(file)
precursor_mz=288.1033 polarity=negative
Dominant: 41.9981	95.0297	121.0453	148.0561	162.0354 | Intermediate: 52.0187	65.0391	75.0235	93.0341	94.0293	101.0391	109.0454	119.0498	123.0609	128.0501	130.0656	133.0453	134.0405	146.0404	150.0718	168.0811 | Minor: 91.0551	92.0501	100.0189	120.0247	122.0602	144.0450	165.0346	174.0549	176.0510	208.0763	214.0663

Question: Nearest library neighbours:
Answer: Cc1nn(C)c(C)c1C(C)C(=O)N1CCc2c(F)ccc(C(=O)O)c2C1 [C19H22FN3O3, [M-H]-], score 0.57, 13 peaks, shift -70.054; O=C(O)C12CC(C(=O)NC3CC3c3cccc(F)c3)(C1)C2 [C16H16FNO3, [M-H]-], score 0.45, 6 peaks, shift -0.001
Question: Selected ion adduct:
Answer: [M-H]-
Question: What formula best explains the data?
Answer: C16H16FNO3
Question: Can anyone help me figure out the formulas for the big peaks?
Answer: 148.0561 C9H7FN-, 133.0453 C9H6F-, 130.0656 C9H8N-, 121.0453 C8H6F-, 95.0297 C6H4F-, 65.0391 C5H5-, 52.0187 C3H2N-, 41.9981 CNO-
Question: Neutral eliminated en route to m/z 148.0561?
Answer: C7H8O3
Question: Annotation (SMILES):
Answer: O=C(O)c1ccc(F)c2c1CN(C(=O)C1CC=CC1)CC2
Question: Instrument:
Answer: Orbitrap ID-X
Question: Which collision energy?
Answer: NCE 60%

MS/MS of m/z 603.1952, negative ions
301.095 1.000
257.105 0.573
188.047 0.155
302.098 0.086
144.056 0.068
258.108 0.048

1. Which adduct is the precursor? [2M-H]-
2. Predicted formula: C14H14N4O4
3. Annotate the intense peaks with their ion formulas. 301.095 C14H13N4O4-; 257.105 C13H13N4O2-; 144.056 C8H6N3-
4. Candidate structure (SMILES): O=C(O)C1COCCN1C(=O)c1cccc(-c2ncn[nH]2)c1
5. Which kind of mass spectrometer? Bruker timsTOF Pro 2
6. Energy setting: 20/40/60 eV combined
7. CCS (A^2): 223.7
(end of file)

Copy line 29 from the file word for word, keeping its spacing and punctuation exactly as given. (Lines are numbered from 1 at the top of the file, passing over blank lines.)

4. Candidate structure (SMILES): O=C(O)C1COCCN1C(=O)c1cccc(-c2ncn[nH]2)c1